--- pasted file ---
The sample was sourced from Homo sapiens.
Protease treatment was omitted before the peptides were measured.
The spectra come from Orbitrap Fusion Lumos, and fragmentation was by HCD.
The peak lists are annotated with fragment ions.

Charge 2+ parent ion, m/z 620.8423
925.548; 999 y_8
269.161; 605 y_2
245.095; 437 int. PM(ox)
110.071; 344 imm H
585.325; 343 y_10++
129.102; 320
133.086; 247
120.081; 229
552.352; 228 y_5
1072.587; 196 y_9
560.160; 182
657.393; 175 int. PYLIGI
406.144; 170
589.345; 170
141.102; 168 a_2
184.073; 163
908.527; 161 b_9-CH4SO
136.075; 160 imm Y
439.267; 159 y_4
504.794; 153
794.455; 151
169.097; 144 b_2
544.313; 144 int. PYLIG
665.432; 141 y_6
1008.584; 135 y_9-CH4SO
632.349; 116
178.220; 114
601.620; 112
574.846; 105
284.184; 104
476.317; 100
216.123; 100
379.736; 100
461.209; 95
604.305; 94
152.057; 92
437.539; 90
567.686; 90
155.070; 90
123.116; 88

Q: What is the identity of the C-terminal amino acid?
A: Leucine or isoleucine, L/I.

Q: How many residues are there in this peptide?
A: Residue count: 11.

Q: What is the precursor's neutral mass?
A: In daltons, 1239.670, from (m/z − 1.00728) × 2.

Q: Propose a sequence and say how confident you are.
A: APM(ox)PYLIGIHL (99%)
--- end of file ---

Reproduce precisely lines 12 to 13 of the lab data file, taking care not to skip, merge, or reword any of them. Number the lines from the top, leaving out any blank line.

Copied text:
133.086; 247
120.081; 229